Skip to main content

Chicago Marathon Training -- Part 2: Survival

That's the best way I can describe my current training status for this marathon. I've survived it, or at least most of it. What remains is a roughly two-week tapering down program in which I run shorter distances and rest my body for the big race day.

These past few months were not without several injuries (which were mostly minor, but felt on the verge of becoming major), nor were they without days of utter doubt--physical, mental, and emotional. At different times the sun beat me down, exhaustion got the best of me, and pain overtook my body. But what prevailed throughout this most rigorous challenge I've ever willingly undertaken was an almost overwhelming desire to achieve something big in my life. All around me people were getting married, having babies, and--well, mostly having babies. So I made this experience my baby. I took great care in planning it, I nurtured it, and I tried to be patient with it in difficult times.  Perhaps that's as far as I can reasonably stretch the metaphor (I could unreasonably take it much further, but I'll spare the reader--be grateful).

So while I don't have a human child to show for my efforts, I have--or will have, come marathon day--a renewed sense of self and a stronger belief in the human capacity to endure, overcome, and reinvent. I think these are also good contributions to society. In the end, I will have no qualms in saying that I, too, have achieved something great.

Comments

People Liked to Read...

Surgery Chronicles: Start Here

I alluded in my last post to upcoming foot surgeries I'd soon be posting about. I'm now 19 days away from the first one, and my thoughts pretty constantly revolve around how my life will change after that when I wake up from my "twilight" sleep after the first operation. In my best frame of mind, the scenario is like this: I'll spend a few weeks out of commission, getting some forced rest, spend a few weeks in a boot, limited exercise, and my right foot will be recovered. Then I repeat on the left foot and by fall I'm back on my feet again. That's the Twitter version. But the version that most often plays out in my head is more like a volume of books, with the details of every day painstakingly planned, agonized over, and wondered about. How will I make food? Bathe? Focus on work? Get the mail, take out the trash, do laundry? Will I be in a lot of pain? Will I go crazy during my long days isolated at home? Will people forget about me? Will I get the resul…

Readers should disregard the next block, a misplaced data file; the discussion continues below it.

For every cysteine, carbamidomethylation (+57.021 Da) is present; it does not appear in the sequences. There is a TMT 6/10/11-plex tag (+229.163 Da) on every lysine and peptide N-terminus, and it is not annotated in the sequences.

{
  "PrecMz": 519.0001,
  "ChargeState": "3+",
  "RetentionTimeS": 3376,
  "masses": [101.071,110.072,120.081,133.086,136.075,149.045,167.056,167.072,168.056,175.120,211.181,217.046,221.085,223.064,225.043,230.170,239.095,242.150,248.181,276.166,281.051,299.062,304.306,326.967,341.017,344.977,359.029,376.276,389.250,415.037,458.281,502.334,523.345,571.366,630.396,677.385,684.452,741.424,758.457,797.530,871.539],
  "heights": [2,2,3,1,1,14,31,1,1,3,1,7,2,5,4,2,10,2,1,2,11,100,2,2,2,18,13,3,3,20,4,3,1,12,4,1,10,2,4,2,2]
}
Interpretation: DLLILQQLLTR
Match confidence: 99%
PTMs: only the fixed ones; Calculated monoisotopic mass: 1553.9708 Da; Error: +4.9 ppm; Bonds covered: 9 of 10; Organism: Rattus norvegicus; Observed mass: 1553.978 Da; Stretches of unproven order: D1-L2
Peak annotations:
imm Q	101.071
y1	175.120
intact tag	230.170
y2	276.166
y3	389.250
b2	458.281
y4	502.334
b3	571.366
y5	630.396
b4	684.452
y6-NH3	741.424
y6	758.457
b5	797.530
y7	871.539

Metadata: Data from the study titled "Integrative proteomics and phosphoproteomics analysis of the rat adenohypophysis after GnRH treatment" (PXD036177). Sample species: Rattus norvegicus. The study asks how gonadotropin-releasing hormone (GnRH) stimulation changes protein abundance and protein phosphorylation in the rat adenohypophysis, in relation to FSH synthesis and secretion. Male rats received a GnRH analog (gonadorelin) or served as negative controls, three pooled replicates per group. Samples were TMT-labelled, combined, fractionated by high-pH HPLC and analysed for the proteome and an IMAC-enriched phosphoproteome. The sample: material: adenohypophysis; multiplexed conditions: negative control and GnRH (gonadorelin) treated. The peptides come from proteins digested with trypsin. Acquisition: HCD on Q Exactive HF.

2017 and Beyond

If this sounds like a very late new year resolutions post, that's because it is. I never quite finished expounding on my goals for the year, but I wrote 10 things down, so I figure it's worth posting. Plus, I'm going to have lots of cause to post more in the coming months, as I (plan to) chronicle my upcoming foot surgeries, so I may as well resurrect the blog now.I started out last year's resolutions post saying, "This past year was one of the most challenging years of my life." But 2016 has proven to be a hearty rival. The year was heavily mixed with positive and negative events, emotions all over the place. The good: I ran again, I swam, I came back to yoga, I wrote a lot (just not here), I blossomed at work, I loved my family hard. The bad: I injured myself again and couldn't run, I gave up on biking (but later picked it back up), I floundered trying to find purpose, I distanced myself from friends, and I nearly drowned in my anxiety. But I tried, in …

Let the Training Begin ... Please. Please Let It Begin.

Just in time for the start of the summer Olympics, for added motivation, I've laid out my marathon training for the Savannah Rock 'n' Roll Marathon in November. And having just come home from a few days of fun family vacation at New Smyrna Beach, during which I managed to run once, I'm feeling the need more than ever to get back into a routine. I've been working out most days, but with no real plan or goals. That's been sort of fun, I guess, but it's also left me feeling anxious—that I'll have a hard time adapting back into a routine, that I've lost the drive to train hard, or that I simply care less about training. And if that latter scenario is true, what is there instead? I'm getting ahead of myself, but those are the fears. 



My training plan is adapted from The Complete Book of Running for Women, by Claire Kowalczic, published in 1999. This was my running bible when I first began distance running, about eight years ago now. I find its essenti…